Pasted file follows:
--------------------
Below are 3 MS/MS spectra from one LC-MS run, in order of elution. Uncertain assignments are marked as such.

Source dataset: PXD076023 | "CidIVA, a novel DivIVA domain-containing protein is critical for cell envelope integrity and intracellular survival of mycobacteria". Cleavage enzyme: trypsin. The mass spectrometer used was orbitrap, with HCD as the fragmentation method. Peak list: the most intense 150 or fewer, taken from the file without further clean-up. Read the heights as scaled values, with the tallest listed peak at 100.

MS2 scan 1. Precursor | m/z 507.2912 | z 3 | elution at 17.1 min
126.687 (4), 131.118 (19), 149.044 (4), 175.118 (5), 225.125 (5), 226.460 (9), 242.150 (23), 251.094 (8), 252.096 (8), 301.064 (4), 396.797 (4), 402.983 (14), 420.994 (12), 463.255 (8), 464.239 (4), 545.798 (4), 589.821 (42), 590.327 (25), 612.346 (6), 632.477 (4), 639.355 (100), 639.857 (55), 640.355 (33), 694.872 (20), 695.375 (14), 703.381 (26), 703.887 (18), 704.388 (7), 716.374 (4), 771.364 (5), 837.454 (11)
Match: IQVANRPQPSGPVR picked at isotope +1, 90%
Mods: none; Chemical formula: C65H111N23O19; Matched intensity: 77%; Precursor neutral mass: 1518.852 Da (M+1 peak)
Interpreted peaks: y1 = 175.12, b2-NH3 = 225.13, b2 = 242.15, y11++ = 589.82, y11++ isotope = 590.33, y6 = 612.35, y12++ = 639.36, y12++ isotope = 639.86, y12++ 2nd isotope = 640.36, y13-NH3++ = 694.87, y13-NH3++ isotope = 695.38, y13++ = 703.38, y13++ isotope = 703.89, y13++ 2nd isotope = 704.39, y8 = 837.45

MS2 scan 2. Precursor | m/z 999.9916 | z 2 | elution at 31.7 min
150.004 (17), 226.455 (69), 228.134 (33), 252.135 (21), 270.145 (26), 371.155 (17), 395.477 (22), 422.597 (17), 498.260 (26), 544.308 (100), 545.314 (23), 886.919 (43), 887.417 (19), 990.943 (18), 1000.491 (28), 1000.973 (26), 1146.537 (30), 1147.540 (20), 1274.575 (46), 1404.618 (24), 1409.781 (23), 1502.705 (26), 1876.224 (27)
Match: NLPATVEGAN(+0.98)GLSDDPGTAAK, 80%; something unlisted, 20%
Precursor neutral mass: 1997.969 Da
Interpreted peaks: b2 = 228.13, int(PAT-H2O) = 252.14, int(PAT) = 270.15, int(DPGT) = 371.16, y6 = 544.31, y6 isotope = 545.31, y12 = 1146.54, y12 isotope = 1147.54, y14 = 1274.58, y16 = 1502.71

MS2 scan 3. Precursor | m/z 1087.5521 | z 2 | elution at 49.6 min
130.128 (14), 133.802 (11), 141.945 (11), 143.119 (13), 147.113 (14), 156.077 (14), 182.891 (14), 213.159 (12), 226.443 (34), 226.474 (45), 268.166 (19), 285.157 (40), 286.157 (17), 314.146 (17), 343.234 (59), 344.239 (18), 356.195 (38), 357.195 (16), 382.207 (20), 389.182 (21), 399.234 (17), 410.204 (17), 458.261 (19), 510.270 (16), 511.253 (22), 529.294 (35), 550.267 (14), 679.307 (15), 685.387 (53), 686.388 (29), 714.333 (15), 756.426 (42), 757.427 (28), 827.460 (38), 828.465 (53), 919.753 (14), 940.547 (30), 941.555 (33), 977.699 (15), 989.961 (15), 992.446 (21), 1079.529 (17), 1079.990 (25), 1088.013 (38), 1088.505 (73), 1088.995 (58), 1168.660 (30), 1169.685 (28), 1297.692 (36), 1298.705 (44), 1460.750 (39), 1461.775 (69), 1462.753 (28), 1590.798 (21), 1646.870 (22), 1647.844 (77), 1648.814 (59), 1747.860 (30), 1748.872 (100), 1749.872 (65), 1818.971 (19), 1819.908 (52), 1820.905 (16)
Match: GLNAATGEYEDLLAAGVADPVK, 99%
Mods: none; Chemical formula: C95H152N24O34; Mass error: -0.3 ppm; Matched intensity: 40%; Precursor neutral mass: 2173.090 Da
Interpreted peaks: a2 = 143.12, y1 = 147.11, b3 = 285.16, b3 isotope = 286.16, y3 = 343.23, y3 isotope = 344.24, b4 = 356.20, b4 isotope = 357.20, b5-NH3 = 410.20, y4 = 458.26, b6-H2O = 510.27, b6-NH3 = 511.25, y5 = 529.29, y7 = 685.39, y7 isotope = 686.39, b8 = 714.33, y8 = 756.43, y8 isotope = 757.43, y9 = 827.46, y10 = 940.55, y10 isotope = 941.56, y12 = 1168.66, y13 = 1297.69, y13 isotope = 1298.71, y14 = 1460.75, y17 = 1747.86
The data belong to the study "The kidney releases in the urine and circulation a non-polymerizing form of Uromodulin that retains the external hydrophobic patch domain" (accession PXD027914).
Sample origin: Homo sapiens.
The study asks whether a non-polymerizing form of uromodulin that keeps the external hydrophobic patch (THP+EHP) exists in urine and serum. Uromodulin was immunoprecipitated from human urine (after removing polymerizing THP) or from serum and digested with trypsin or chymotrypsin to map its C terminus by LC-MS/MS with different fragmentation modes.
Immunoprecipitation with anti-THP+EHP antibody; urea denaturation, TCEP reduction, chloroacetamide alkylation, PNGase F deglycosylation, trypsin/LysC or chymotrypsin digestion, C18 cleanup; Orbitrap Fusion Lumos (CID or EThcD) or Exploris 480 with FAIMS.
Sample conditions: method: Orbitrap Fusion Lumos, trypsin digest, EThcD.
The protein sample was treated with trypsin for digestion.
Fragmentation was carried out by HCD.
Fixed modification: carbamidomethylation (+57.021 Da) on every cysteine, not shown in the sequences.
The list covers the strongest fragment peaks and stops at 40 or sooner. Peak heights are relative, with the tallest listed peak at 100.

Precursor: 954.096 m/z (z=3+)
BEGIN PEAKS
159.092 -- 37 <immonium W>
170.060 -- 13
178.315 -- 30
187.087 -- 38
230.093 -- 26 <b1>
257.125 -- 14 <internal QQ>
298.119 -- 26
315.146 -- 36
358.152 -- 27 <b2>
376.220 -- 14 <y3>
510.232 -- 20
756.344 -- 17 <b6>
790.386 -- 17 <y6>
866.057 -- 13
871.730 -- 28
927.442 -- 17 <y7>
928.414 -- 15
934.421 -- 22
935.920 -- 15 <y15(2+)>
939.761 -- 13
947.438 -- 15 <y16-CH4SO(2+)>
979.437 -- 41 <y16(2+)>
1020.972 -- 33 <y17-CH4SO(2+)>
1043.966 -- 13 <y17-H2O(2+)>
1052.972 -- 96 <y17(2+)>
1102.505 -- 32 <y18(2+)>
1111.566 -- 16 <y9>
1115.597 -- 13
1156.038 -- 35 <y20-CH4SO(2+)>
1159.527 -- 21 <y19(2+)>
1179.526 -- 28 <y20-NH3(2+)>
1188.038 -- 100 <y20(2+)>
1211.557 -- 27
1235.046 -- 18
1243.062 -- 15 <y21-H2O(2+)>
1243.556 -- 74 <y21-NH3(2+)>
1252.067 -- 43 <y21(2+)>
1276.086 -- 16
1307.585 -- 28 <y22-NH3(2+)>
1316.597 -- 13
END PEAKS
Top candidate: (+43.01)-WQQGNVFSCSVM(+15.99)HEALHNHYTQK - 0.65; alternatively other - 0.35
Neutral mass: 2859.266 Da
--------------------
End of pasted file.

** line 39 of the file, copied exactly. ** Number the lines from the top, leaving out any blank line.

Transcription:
510.232 -- 20